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70-80 yards shot - Page 2

post #19 of 25

Because of the wedge's loft, the trajectory of a wedge shot, and the short distance involved, you really must have the face open with an out-in path to put an appreciable amount of curvature on a SW shot (are you sure it's not just a push?). I have tried to curve wedge shots when needed and never really suceeded. Well if that's really the case, you have to close the face at impact. Try to feel your right hand being more on top of the grip at impact.

post #20 of 25
Thread Starter 
Quote:
Originally Posted by dak4n6 View Post

Because of the wedge's loft, the trajectory of a wedge shot, and the short distance involved, you really must have the face open with an out-in path to put an appreciable amount of curvature on a SW shot (are you sure it's not just a push?). I have tried to curve wedge shots when needed and never really suceeded. Well if that's really the case, you have to close the face at impact. Try to feel your right hand being more on top of the grip at impact.

I think this is the cause..... I think....

 

 

It is F if I aim at the pin so I have to aiming to the left.....

 

Thanks for the advice!!!

post #21 of 25

If i was to try to curve my wedge, i would have to put the ball back in my stance, and really deloft the iron, so that i could change the spin axis more. With a higher lofted club its very hard to curve the ball with a neutral swing because the spin axis is dominated by the loft of the club and less by the swing itself. 

 

So, if your slicing its telling me one thing, no matter what you perceive your target line is, your clubface is way open to the swing path. This means you could have a neutral swing path and have serious trouble keeping the clubface way to open. The most likely scenario is that you have a very aggressive outside in swing path with your wedges, inconjunction with an open clubface. If you say it starts left and goes right, if that is true, then you have a very severe outside in swing path. 

post #22 of 25
Quote:
Originally Posted by saevel25 View Post

So, if your slicing its telling me one thing, no matter what you perceive your target line is, your clubface is way open to the swing path. This means you could have a neutral swing path and have serious trouble keeping the clubface way to open. The most likely scenario is that you have a very aggressive outside in swing path with your wedges, inconjunction with an open clubface. If you say it starts left and goes right, if that is true, then you have a very severe outside in swing path.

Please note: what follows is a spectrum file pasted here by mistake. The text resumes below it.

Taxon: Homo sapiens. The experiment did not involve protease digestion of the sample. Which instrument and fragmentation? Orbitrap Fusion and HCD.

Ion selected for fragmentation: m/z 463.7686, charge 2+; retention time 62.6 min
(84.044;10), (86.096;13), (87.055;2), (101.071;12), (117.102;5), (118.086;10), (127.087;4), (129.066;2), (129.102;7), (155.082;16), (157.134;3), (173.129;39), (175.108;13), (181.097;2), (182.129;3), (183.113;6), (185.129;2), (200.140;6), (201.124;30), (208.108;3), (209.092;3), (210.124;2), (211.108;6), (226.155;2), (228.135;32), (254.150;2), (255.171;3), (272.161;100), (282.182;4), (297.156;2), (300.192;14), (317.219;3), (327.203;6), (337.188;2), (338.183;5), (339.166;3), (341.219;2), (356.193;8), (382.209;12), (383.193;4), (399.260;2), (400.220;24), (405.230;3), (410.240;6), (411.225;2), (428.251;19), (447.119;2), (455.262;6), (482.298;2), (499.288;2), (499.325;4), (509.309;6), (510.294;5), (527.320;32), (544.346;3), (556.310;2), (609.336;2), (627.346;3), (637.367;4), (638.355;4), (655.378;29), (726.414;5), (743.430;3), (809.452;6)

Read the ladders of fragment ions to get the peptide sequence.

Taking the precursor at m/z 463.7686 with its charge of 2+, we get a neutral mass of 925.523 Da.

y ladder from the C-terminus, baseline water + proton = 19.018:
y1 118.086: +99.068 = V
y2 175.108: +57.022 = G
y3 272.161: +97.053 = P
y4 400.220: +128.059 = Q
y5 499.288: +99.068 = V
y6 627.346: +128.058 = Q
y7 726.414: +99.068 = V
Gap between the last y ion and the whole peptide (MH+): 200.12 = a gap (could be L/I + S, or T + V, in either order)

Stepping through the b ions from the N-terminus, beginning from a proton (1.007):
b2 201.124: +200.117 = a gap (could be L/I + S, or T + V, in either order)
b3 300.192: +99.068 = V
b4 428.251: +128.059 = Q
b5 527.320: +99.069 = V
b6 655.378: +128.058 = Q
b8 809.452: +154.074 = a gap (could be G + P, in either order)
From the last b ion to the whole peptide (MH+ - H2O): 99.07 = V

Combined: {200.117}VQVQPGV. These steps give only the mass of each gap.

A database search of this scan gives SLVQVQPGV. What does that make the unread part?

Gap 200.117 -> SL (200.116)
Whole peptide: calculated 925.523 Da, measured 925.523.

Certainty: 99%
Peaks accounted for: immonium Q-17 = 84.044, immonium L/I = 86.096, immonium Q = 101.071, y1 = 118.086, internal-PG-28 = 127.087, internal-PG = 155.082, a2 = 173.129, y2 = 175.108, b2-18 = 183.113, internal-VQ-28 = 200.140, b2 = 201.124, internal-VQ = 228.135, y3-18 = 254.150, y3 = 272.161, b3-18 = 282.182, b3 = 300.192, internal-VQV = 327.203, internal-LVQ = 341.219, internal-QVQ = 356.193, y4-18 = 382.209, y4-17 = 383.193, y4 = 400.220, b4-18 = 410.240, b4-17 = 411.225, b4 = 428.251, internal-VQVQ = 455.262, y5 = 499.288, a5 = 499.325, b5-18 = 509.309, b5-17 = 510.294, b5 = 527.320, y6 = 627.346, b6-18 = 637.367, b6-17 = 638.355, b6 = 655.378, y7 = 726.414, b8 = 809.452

Why do you assume a big outside-in path?  If he uses an open stance and aims his club face at the target, wouldn't that do it?

post #23 of 25

The reason why I believe it is best to open stance on shorter swings like this is because I need to feel the tension in my left arm as I am starting the downswing with my body.. But with shorter swings you don't get the arm and torso turned enough to feel this tension... Hence open your stance and you will being to feel the tension lower in the back swing.

post #24 of 25
Quote:
Originally Posted by dsc123 View Post

 

 

Why do you assume a big outside-in path?  If he uses an open stance and aims his club face at the target, wouldn't that do it?

 

No, because i can aim my clubface at the target, open my stance and hit a draw, so asking someone to say well i line up with an open stance and assume they have an over the top swing is wrong

 

I played for over 10 years aiming my driver 6 degrees to the right, and i hit a pull cut with an over the top swing. So aim and swing path can be or can not be related, i learned the hardway when i started aiming square and saw my ball flight and went, "OH insert expletive here"

post #25 of 25
Quote:
Originally Posted by dsc123 View Post

 

Why do you assume a big outside-in path?  If he uses an open stance and aims his club face at the target, wouldn't that do it?


Not with the ball moved 4" back.  That seems like an awful lot of "out" path to me.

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